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The Importance of Choosing the Right Font

By Becky Taylor - Artworker Read time 5 Minutes 22nd August 2018

What Does it Matter Which Font I Use?

When you're faced with the minefield of choosing the right font when there are just so many to choose from, how do you choose? And why does it really matter anyway? A typeface can literally make or break a piece of design work, reflecting its own personality into the page. It should deliver the right emotions to the reader and set the tone that will bring the words to life, whilst reflecting the industry it is intended for. Instead of an image, we use a font as the visual interpretation of the words on the page and this can enable them to be read with the feelings that they are intended.

For example, can you think of the amount of times you have written an email or sent a text and the words have been misinterpreted? In person we can use our tone of voice, hand gestures and a simple smile to reiterate the message we are saying, but with flat words on a page we need a bit more than that. A simple script font can look great on fancy documents such as invitations, but use the same font on a children’s menu and it can not only look out of place but also may not be readable if there is too much text.

We also need to think of the importance of the message we are trying to get across and therefore a typeface which is bold and in your face may be the most appropriate. When we design and need to pick a font to use, we should ask ourselves what message we are trying to portray. Is it a fun event? Therefore should the font be a bit childlike and silly? Visually does the character of the font reflect the message? To the other extreme if we take the slogan ‘tough as nails’, we instantly have an image in our head of what this message is saying and should also look like. To get across the tone of these words we need something bold and chunky, maybe a little rugged with sharp edges and in a solid block colour? This would reflect power and also masculinity, whereas if we use a nice script font that looks pretty in a soft pink, the opposite is illustrated with it appearing feminine and delicate.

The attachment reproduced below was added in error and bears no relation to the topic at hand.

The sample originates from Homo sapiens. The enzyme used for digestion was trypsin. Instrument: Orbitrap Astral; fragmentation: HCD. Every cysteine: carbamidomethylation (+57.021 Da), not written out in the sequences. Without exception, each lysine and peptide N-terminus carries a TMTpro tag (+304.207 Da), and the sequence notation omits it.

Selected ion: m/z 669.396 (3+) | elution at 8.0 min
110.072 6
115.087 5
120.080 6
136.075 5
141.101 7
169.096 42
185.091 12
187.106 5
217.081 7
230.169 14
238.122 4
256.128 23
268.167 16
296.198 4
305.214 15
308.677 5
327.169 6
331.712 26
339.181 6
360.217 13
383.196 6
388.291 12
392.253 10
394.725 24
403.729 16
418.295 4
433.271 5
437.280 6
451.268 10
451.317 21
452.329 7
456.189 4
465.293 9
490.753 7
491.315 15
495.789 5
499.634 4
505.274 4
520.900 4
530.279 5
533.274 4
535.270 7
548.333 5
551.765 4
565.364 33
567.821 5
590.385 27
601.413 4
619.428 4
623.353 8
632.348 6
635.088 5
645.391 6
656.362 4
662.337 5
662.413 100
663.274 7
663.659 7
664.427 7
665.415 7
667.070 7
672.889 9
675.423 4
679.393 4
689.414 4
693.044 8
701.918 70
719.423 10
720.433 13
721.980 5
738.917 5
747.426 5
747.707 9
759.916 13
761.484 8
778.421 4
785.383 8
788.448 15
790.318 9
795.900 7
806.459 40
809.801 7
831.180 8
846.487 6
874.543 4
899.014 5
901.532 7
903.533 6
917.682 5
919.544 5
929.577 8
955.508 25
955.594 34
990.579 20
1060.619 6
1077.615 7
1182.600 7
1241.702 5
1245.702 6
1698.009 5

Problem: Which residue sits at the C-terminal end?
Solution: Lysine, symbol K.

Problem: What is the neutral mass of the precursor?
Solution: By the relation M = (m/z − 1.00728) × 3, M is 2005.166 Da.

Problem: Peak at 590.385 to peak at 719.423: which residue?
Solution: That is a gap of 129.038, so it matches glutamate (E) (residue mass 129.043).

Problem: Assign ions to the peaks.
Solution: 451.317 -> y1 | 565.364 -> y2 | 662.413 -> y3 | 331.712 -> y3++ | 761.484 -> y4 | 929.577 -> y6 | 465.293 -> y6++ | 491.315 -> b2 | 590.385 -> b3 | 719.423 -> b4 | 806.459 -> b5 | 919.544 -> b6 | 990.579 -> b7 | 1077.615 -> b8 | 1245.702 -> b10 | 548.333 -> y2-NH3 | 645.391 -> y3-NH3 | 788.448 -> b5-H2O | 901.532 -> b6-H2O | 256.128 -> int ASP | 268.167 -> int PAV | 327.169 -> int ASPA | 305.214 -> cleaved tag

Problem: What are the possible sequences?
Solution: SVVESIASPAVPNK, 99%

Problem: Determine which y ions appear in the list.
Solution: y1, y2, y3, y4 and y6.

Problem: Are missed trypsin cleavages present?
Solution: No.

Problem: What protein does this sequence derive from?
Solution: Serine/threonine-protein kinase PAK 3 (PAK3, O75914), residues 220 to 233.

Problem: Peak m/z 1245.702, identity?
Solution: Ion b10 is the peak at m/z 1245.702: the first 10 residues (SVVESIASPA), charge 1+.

We view a font on a piece of work and make a judgement of it, therefore if the font is just right then it makes the work seem more professional and help gain the trust of the reader. A good font can also help when the subject matter is uninteresting and might be just what is needed to help the reader want to read what is written.

Of course there are also the ‘workhorse fonts’, the fonts we all use as our fail-safe options when nothing else is working or we just simply haven’t got time to find something a little bit different. These are fonts which have a lot of weights or styles such as Helvetica and Frutiger. Pretty basic Sans serif fonts, but they’ve been around for years and definitely aren’t going anywhere!

The Different Font Categories

Serif: These are fonts which project at the end, kind of looking like they have hands and feet. Fonts like these look more old-fashioned and are commonly used in books due to their readability when printed small. They came into fashion in the 15th century and were the top of their game for a good 300 years.

Sans Serif: Fonts without the feet! Typefaces in this category typically look more modern and clean. They became popular in the 20’s and 30’s, where they were considered new and flashy even though some people were not convinced and thought they were vulgar looking. This is why some fonts have the word ‘grotesque’ in their name! They work well in large headlines and also logos.

Script: These are the fonts that resemble handwriting. They can either be very fancy with over the top swirls, commonly used on wedding invitations or those which are more casual and therefore more readable.

Display/Decorative: These type of fonts grab your attention and have bags of character. Useful for headings but can be less effective if used too much. A little goes a long way!

What Else Do I Need to Consider?